Acute pancreatitis is sudden swelling and inflammation of the pancreas.
The pancreas is an organ located behind the stomach that produces chemicals called enzymes, which are needed to digest food. It also produces the hormones insulin and glucagon. Most of the time, the enzymes are only active after they reach the small intestine.
When these enzymes become active inside the pancreas, they digest the tissue of the pancreas. This causes swelling, bleeding (hemorrhage), and damage to the organ and its blood vessels. This condition is called acute pancreatitis.
Acute pancreatitis affects men more often than women. Certain diseases, surgeries, and habits make you more likely to develop this condition. The two most common causes of pancreatitis in the United States are heavy alcohol use and gallstones.
Alcohol use is responsible for up to 70% of cases in the United States. Acute pancreatitis typically requires 5 to 8 drinks per day for 5 or more years. Gallstones are the next most common cause. The condition develops when the gallstones travel out of the gallbladder into the bile ducts, where they block the opening that drains the common bile duct and pancreatic duct (ampulla). Genetics may be a factor in some cases. Sometimes, the cause is not known.
Other conditions that have been linked to pancreatitis are:
Other causes include:
The main symptom of pancreatitis is pain felt in the upper left side or middle of the abdomen. The abdominal pain:
People with acute pancreatitis often look ill and have a fever, nausea, vomiting, and sweating.
Other symptoms that may occur with this disease include:
The doctor will do a physical exam, which may show:
Lab tests that show the release of pancreatic enzymes will be done. These include:
Other blood tests that can help diagnose pancreatitis or its complications include:
Imaging tests that can show inflammation of the pancreas include:
Treatment often requires a stay in the hospital. It may involve:
A tube may be inserted through the nose or mouth to remove the contents of the stomach (nasogastric suctioning). This may be done if vomiting and severe pain do not improve, or if a paralyzed bowel (paralytic ileus) develops. The tube will stay in for 1 - 2 days to 1 - 2 weeks.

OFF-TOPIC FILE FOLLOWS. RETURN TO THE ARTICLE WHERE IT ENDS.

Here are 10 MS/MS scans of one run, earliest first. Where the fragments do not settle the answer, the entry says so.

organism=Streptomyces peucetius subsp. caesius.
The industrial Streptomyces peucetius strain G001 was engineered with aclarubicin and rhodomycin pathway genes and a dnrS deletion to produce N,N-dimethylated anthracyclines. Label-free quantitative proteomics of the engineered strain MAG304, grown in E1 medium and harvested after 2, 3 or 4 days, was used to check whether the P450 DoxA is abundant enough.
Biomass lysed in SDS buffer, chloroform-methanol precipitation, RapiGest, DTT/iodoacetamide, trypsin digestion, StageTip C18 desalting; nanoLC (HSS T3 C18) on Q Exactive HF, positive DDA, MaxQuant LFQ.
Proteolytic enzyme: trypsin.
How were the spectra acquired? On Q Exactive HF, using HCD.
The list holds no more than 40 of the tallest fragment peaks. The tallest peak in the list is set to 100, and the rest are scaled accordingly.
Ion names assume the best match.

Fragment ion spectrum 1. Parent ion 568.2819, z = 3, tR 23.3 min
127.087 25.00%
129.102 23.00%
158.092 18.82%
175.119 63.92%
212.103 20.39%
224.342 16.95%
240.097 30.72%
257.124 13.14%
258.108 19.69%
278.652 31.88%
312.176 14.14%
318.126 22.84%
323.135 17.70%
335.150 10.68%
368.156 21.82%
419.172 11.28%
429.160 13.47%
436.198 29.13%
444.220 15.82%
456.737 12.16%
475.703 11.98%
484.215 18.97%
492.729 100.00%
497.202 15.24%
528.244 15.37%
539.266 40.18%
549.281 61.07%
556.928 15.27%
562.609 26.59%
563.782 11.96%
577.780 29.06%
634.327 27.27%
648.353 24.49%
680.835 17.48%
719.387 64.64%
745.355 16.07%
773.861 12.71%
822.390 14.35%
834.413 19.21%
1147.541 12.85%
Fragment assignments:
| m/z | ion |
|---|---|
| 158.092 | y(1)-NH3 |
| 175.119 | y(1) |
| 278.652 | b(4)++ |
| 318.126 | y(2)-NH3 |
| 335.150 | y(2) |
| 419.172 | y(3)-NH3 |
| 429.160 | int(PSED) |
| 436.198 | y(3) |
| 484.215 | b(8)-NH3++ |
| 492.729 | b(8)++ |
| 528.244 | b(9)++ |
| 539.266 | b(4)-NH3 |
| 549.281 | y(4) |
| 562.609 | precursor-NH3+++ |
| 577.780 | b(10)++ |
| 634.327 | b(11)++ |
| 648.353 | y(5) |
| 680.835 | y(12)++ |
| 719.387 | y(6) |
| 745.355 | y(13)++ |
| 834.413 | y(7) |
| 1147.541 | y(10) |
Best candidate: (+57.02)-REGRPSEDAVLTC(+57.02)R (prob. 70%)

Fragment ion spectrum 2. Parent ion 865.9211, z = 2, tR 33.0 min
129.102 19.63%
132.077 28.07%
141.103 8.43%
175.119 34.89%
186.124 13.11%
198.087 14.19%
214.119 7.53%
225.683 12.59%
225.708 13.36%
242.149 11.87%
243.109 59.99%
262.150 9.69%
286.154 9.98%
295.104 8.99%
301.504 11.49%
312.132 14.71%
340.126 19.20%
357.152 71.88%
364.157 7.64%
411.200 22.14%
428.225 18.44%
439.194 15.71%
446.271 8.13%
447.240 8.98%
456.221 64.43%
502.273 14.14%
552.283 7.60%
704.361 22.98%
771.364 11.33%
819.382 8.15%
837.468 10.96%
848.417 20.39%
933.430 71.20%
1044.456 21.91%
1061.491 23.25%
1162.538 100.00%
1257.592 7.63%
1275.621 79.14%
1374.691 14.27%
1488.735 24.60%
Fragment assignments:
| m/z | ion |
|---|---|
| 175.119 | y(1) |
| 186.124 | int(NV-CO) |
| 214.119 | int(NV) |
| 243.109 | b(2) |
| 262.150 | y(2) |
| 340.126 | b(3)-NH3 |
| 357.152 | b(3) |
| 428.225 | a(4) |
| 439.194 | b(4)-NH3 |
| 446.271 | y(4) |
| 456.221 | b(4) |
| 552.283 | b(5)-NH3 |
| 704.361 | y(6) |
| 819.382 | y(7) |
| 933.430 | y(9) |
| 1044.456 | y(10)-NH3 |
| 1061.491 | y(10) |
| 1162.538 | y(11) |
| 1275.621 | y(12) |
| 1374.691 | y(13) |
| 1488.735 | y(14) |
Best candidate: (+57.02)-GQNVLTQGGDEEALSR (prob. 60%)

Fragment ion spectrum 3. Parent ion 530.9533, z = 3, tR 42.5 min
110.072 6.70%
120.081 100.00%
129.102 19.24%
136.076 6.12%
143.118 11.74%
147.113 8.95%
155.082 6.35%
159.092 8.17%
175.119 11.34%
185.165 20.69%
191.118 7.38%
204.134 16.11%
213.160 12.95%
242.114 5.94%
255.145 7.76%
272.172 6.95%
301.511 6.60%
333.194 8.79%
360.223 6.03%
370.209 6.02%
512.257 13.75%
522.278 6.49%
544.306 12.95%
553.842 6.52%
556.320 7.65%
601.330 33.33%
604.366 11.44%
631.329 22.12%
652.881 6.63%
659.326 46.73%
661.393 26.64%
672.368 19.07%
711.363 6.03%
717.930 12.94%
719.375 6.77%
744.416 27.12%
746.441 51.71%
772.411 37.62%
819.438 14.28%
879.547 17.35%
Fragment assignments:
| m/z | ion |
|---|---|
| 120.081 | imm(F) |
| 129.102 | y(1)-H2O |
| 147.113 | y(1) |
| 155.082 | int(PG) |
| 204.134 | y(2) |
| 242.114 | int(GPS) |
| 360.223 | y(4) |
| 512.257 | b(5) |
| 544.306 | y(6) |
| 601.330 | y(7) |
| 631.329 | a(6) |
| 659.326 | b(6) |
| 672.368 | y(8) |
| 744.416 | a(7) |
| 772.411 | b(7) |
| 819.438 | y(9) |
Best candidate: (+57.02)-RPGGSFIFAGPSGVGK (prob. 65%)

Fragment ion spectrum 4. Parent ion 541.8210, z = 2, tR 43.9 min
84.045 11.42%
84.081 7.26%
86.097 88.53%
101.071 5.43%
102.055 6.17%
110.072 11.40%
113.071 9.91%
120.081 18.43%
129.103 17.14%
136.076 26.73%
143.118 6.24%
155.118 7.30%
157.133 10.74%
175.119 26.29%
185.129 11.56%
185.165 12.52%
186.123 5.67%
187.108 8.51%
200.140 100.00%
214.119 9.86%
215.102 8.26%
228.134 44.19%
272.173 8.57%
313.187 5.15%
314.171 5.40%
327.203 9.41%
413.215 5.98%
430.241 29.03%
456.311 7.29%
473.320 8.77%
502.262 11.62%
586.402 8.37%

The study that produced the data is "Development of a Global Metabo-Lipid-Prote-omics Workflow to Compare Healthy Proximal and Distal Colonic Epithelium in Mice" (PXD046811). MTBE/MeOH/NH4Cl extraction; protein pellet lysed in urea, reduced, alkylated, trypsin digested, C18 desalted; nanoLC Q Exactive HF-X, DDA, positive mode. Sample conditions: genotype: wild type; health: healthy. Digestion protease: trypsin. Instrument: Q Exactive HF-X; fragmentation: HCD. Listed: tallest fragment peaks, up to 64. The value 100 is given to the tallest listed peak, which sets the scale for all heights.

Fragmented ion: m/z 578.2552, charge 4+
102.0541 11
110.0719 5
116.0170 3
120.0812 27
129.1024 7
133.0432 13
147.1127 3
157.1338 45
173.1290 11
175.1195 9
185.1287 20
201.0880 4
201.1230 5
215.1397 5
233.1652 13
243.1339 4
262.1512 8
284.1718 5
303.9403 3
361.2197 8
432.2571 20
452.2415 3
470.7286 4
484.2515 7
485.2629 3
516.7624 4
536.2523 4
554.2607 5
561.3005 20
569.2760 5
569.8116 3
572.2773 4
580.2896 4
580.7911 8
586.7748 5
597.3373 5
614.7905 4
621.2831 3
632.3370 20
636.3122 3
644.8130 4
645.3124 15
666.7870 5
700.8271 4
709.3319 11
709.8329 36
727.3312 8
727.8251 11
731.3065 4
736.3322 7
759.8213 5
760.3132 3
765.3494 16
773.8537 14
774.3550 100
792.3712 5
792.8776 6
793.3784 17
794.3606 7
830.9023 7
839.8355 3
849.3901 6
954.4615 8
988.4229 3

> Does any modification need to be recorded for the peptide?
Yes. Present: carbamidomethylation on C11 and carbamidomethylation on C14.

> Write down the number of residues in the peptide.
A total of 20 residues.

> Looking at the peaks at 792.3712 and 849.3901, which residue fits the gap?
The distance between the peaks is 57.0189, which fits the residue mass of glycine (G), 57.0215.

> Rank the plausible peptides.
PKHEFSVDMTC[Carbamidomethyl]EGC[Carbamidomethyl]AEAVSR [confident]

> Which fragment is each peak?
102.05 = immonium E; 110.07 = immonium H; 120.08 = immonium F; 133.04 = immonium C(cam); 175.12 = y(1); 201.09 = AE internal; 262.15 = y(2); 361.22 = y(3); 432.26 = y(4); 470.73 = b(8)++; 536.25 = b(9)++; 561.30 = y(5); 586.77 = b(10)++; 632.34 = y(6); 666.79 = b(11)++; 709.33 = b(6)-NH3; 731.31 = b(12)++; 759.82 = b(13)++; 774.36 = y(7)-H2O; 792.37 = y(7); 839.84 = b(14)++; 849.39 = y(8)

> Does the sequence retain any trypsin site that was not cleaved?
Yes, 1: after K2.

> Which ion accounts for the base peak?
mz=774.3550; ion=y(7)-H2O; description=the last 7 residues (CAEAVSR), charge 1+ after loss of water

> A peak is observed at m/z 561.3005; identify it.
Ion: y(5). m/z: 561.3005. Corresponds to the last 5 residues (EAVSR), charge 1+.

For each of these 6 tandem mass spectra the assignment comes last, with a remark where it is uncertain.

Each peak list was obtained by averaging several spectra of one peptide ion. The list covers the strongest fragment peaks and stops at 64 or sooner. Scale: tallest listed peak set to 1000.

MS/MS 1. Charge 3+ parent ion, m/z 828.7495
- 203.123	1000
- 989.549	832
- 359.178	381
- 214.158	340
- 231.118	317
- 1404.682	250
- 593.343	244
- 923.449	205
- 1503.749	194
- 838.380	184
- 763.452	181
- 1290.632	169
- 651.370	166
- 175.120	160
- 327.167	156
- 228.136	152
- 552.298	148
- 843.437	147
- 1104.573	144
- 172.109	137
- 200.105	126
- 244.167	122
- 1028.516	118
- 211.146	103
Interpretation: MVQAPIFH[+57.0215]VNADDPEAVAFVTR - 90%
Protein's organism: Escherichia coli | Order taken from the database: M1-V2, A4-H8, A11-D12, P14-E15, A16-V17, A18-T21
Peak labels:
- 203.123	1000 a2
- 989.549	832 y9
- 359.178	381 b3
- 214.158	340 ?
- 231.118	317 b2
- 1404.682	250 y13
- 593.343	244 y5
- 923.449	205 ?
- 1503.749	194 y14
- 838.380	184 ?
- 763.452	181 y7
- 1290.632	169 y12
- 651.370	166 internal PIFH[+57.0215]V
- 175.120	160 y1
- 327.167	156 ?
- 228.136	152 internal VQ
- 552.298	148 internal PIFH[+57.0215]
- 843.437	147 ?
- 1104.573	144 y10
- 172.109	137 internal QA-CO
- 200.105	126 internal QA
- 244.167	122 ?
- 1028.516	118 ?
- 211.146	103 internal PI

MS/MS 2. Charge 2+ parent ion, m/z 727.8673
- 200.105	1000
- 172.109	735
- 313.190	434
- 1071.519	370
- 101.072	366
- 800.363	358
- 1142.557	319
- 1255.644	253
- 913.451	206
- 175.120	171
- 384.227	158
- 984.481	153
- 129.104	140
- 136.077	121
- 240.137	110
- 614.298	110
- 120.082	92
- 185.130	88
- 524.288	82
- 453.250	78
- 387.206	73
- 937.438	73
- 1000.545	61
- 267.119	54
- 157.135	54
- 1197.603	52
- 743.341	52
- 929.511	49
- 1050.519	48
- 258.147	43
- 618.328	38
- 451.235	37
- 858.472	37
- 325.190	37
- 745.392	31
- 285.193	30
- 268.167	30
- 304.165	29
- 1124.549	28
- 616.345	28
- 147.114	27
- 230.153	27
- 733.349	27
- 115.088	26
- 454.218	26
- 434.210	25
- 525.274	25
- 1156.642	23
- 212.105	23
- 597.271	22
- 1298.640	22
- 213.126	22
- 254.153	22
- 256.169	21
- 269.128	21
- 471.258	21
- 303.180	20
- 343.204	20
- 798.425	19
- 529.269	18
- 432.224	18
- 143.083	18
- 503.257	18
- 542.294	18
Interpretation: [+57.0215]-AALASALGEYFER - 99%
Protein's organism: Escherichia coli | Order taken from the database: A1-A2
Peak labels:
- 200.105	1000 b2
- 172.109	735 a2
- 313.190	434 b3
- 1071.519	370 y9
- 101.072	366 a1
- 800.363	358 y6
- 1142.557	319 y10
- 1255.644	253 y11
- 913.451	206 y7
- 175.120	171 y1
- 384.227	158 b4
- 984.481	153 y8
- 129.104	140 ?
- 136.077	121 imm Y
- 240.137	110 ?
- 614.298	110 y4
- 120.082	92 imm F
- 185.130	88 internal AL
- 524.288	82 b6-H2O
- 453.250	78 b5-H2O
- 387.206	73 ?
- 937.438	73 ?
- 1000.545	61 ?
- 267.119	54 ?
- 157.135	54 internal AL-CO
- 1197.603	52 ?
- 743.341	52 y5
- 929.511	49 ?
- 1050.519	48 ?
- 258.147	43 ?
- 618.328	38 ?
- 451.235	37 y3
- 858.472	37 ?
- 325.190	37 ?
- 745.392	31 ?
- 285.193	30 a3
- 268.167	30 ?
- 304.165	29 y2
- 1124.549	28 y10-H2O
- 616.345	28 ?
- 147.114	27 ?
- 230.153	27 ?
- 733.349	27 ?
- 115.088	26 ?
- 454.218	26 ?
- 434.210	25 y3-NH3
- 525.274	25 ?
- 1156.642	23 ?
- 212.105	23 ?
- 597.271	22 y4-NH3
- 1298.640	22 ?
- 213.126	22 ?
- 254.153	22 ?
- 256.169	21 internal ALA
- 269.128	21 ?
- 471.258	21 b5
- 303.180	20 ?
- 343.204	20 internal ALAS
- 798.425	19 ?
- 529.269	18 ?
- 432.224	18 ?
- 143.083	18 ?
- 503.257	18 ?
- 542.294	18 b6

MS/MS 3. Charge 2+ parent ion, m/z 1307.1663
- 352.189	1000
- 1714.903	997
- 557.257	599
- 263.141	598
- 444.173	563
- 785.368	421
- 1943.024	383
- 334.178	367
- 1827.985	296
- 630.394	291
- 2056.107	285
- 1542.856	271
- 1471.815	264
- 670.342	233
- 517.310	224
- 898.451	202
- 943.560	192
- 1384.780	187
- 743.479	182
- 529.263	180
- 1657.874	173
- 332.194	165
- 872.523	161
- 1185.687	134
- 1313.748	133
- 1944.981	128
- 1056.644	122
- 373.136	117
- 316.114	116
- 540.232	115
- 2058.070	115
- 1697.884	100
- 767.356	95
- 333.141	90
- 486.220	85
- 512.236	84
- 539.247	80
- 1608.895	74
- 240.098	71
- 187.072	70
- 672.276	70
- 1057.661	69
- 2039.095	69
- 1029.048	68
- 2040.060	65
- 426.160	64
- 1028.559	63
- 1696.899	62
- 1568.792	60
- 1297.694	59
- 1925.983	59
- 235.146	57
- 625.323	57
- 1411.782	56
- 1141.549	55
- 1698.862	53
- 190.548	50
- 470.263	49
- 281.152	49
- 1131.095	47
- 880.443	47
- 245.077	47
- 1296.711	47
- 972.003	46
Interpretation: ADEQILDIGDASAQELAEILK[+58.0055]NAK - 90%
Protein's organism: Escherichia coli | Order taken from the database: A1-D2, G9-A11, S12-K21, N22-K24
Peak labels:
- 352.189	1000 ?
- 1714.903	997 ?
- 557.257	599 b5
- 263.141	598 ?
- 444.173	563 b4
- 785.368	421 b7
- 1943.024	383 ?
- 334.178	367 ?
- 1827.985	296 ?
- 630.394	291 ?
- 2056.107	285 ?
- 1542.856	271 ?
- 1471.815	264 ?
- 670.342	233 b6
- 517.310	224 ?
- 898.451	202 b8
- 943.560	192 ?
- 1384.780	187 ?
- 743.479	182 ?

Treating the condition that caused the problem can prevent repeated attacks.
In some cases, therapy is needed to:
In the most severe cases, surgery is needed to remove damaged, dead or infected pancreatic tissue.
Avoid smoking, alcoholic drinks, and fatty foods after the attack has improved.
Most cases go away in a week. However, some cases develop into a life-threatening illness.
The death rate is high with:
Pancreatitis can return. The chances of it returning depend on the cause, and how well it can be treated. Complications of acute pancreatitis may include:
Repeat episodes of acute pancreatitis can lead to chronic pancreatitis.
Call your health care provider if:
You may lower your risk of new or repeat episodes of pancreatitis by taking steps to prevent the medical conditions that can lead to the disease:
Tenner S, Steinbert WM. Actue pancreatitis. In: Feldman M, Friedman LS, Brandt LJ, eds. Sleisenger & Fordtran's Gastrointestinal and Liver Disease. 9th ed. Philadelphia, Pa: Saunders Elsevier; 2010:chap 58.
Tenner S, Baillie J, DeWitt J, et al. American College of Gastroenterology Guideline: Management of Acute Pancreatitis. Am J Gastroenterol. 2013; 108:1400-1415.
Forsmark CE. Pancreatitis. In: Goldman L, Shafer AI, eds. Cecil Medicine. 24th ed. Philadelphia, Pa: Saunders Elsevier; 2011:chap 146.
Updated by: Todd Eisner, MD, Private practice specializing in Gastroenterology, Boca Raton, FL. Affiliate Assistant Professor, Florida Atlantic University School of Medicine. Review provided by VeriMed Healthcare Network. Also reviewed by David Zieve, MD, MHA, Isla Ogilvie, PhD, and the A.D.A.M. Editorial team.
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